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The morel of the story: Mushroom season has begun; here are the do's and don'ts of hunting

The morel of the story: Mushroom season has begun; here are the do's and don'ts of hunting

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My new assignment in the great outdoors (copy)

A handful of morels found during a mushroom hunt in 2012 along the Missouri River near Decatur, Nebraska.

Nearly 400,000 daffodils are ready to put on a show at Lauritzen Gardens.

There is good news for foragers: Morel mushroom picking season is starting.

Some morels are being found along eastern Nebraska’s river bottoms. In a few weeks, they will emerge in hilly wooded areas above rivers.

“Look for morels near dead and decaying trees like cottonwoods,” said longtime morel hunter Greg Wagner, public information officer at the Nebraska Game and Parks Commission. “Walk slowly and scan the ground carefully. Where you find one, you should find more.”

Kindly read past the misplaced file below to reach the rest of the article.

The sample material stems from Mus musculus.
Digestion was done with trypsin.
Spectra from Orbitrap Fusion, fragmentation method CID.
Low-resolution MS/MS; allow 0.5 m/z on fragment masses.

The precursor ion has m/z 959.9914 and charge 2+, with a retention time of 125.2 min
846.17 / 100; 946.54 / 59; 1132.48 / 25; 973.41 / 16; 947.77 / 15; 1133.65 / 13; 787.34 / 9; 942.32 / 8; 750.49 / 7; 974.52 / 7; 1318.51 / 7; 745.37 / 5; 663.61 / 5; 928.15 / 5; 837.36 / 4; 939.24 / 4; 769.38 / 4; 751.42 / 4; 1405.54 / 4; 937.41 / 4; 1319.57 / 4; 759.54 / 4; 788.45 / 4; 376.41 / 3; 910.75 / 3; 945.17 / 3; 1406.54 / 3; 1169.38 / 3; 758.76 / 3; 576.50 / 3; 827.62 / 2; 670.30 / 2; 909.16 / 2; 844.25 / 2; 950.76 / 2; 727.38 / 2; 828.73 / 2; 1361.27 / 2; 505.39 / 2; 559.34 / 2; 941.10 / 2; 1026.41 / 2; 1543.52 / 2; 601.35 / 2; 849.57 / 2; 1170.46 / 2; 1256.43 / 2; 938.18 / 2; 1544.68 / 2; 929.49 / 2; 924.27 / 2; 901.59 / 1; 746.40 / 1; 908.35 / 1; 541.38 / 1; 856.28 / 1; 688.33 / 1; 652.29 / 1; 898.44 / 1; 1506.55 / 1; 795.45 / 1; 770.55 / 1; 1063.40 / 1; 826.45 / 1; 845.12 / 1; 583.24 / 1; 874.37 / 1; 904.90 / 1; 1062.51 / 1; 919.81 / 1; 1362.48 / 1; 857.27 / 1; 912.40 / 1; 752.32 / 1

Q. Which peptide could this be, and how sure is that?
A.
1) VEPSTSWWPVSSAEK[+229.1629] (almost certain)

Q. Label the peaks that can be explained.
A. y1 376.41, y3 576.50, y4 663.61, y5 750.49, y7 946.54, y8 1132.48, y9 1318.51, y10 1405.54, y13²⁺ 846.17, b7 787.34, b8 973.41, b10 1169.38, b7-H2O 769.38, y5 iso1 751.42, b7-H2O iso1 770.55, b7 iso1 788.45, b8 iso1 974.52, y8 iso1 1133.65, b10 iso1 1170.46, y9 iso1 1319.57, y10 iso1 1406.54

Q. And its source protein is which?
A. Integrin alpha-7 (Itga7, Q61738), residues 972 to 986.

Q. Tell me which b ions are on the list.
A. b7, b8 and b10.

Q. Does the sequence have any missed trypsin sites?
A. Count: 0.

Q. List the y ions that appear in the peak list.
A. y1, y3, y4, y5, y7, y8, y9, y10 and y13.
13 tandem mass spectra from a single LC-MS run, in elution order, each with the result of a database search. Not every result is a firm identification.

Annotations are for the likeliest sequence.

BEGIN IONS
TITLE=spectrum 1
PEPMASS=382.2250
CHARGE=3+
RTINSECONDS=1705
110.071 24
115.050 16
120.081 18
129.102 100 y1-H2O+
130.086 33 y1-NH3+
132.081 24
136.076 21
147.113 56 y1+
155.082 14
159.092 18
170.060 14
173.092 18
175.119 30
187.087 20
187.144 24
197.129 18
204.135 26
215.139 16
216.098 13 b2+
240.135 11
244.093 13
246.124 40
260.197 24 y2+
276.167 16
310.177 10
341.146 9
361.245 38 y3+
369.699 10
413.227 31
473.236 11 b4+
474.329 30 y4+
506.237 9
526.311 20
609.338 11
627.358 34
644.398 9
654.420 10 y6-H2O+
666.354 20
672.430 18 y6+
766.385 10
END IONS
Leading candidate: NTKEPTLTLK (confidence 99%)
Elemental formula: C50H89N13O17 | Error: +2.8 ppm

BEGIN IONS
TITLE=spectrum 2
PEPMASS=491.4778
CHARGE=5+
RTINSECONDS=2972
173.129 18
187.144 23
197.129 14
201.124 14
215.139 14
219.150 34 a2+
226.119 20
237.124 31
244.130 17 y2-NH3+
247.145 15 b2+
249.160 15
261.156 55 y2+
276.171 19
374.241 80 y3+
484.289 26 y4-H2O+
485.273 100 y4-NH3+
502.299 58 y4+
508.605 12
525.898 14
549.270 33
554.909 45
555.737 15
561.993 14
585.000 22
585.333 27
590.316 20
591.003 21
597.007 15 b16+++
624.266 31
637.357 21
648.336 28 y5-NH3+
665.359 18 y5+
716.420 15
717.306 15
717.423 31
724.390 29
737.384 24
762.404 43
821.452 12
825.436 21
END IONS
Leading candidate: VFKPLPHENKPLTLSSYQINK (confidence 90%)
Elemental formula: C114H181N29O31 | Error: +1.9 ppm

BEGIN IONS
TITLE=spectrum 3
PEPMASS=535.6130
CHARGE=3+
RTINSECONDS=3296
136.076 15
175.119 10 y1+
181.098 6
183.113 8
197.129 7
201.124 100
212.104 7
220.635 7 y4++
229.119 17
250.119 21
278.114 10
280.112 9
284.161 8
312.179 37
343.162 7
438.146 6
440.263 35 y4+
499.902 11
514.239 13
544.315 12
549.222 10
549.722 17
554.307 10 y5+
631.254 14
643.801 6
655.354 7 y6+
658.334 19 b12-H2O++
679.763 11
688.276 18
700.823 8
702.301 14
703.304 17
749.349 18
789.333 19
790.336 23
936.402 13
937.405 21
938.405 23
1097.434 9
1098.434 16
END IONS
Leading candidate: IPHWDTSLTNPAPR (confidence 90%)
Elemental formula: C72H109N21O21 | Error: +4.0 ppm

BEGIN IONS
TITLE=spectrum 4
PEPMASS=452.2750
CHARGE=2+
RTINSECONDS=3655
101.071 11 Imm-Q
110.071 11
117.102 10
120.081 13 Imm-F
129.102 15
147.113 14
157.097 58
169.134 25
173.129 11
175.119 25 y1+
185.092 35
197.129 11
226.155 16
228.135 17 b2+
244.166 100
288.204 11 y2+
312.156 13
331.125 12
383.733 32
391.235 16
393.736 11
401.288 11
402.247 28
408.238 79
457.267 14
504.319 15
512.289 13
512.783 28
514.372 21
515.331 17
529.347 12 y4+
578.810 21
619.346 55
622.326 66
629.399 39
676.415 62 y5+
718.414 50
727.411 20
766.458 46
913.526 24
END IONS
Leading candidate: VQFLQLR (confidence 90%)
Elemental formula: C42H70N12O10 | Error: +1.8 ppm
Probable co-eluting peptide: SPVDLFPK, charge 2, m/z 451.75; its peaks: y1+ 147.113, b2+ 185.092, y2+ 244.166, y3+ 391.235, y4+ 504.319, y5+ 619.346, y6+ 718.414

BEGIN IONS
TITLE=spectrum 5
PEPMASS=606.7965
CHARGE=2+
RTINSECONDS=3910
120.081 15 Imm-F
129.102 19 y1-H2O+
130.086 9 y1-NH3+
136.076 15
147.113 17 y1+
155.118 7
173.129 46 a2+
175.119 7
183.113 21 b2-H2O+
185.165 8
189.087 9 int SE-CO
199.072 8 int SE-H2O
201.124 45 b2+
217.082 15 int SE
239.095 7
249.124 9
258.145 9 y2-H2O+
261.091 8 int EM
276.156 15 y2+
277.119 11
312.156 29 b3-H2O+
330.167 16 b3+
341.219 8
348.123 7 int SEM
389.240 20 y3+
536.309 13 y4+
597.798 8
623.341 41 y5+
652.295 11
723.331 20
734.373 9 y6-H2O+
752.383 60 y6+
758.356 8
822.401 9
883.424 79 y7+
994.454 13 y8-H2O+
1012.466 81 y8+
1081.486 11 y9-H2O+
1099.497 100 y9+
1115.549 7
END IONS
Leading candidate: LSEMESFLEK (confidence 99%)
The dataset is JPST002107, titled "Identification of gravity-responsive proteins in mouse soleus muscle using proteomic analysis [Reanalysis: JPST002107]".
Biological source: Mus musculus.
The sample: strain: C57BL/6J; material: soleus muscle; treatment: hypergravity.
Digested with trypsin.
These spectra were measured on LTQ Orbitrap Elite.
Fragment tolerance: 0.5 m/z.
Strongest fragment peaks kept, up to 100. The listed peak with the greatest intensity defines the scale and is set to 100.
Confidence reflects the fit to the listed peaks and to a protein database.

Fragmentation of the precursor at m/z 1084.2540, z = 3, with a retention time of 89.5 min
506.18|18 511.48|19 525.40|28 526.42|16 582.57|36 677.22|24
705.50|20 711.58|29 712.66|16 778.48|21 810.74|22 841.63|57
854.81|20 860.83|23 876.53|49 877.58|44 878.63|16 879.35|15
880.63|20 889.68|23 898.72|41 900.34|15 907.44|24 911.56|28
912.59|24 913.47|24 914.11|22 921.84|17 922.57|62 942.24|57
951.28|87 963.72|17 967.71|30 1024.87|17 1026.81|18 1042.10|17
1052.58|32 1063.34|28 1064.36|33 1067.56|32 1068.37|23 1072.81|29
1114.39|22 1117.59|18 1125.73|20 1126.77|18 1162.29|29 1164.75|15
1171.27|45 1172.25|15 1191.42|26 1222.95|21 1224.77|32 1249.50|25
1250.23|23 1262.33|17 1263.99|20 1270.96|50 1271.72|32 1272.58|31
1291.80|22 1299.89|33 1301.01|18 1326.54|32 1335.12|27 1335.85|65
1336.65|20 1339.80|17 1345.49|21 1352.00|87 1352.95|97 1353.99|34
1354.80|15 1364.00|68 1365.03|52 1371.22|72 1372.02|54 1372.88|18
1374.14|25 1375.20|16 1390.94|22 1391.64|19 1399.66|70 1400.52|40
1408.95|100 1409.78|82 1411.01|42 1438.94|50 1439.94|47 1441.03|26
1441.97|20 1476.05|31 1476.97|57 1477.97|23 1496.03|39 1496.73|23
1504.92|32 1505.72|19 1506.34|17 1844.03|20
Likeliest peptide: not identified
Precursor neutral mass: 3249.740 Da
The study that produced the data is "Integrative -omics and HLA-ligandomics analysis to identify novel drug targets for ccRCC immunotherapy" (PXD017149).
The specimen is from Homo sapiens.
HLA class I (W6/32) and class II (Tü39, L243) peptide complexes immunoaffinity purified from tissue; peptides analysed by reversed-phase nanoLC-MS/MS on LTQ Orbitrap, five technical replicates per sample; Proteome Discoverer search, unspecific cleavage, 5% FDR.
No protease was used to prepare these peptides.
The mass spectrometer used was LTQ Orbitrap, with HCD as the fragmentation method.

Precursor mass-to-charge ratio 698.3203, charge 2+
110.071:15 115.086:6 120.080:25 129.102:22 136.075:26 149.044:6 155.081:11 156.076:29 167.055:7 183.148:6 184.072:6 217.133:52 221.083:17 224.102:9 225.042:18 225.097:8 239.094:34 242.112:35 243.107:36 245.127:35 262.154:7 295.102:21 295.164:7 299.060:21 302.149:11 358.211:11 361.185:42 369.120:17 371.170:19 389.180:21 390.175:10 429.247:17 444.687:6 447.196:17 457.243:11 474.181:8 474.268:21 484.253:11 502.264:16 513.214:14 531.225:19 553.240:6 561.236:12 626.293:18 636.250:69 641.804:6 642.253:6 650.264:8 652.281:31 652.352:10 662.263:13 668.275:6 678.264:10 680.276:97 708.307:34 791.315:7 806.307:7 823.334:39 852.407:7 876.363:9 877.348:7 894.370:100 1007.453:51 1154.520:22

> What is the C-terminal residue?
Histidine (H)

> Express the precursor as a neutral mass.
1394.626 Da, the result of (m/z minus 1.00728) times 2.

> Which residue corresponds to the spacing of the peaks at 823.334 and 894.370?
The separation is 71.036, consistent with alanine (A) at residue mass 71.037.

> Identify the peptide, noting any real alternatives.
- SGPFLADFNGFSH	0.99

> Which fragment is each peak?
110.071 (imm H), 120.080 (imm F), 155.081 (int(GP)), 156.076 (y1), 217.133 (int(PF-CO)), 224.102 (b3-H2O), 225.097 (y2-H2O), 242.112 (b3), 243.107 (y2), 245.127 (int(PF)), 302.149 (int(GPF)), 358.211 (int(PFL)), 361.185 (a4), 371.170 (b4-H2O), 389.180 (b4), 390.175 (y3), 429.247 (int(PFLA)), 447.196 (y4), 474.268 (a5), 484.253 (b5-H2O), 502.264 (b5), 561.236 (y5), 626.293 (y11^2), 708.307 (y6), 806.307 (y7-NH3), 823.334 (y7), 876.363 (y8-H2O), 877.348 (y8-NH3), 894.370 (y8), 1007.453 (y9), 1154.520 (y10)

“Trespassers risk a misdemeanor citation and their mushrooms confiscated,” he said. “Know and respect property boundary fences, as well. Find out what those fences look like ahead of time.”

Morel hunters should also be aware that it’s illegal to park at bridges along public roadways. Those kayaking or airboating are reminded that river sandbars and woodlands are almost always privately owned and that permission must be obtained to go there to look for morels.

As interest mushrooms, skill pays in hunt for morels

A single morel mushroom pops on the forest floor at DeSoto National Wildlife Refuge along the Missouri River.

• Use insect repellent.

• Carry a mesh bag to keep the morels fresh while picking.

• Avoid touching poison ivy or stinging nettles.

• Do not disturb bird nests or animal dens.

• Take along a pocketknife to cut morels or pinch them with your fingers.

• Watch out for false morels; you don’t want to eat them. False morels are red, have a brainlike lobe and are solid on the inside.

• Don’t leave behind trash or recyclables.

For more information and recipes, visit OutdoorNebraska.gov/morel.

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